A ‘dynamo’ in their interior – a metallic core surrounded by several different, rapidly rotating layers, drives the magnetic fields of Earth and several other planets in the Solar System. Earth’s deepest interior creates a field that protects it from permanent bombardment by high-energy particles from the Sun – the solar wind – and cosmic radiation. Many celestial bodies and planets, such as Mars and Venus, do not have a magnetic field. As a result, the magnetic field of the Sun can impinge unhindered on their surface or upper atmosphere.
Surfaces or ionospheres can be simulated with the experimental core of MFX. The ISS provides ideal conditions to study such phenomena – the space station travels across Earth’s magnetic field at 28,000 kilometres per hour. This cannot be reproduced in any laboratory on Earth. The technology experiment was successfully commissioned in 2014 during Alexander Gerst’s Blue Dot mission and, since then, has been investigating, in various ways, the fundamental physics of the above-mentioned interactions.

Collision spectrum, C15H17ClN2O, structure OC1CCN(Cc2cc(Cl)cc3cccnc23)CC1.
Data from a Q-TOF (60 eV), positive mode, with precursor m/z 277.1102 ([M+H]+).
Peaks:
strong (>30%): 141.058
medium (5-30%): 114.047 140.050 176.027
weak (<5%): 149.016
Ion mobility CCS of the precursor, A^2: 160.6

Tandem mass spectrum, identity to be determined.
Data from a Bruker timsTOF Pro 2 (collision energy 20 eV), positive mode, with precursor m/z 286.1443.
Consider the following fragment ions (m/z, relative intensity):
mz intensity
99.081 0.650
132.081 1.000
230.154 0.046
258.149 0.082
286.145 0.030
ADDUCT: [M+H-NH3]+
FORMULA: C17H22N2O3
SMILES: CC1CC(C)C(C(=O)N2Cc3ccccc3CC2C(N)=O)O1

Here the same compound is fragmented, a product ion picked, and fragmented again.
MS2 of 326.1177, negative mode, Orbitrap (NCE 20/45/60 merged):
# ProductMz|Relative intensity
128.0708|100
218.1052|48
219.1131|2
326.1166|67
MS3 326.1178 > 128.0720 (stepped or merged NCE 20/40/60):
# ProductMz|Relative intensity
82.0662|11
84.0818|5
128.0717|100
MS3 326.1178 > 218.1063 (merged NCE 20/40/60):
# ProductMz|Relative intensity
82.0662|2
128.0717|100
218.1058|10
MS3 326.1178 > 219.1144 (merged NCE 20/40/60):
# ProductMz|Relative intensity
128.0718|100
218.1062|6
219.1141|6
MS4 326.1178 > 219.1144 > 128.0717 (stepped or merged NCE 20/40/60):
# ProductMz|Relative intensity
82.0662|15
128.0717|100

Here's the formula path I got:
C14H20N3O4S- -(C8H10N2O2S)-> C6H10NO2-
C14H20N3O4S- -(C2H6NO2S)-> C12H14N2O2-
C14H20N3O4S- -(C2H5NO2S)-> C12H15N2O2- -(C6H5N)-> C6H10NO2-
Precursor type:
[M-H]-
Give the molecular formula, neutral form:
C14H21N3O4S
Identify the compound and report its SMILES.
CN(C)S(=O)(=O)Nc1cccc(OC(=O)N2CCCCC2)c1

MagVector/MFX was developed and constructed by AIRBUS on behalf of the DLR Space Administration with funds from the Federal Ministry for Economic Affairs and Energy (BMWi). During the horizons mission, MFX-2 will be equipped with advanced sensors and operated with various material samples – for example, nickel-iron meteorites and chondrites. This extension enables the simulation of even more celestial bodies as they move through the magnetic field. The DLR Institute of Planetary Research is supporting the campaigns scientifically.
MagVector/MFX could also contribute to the development of magnetic shields to protect against charged, high-energy particles, which are necessary for Solar System exploration missions. In addition, the findings will be fundamentally important for the development of all-electric aircraft.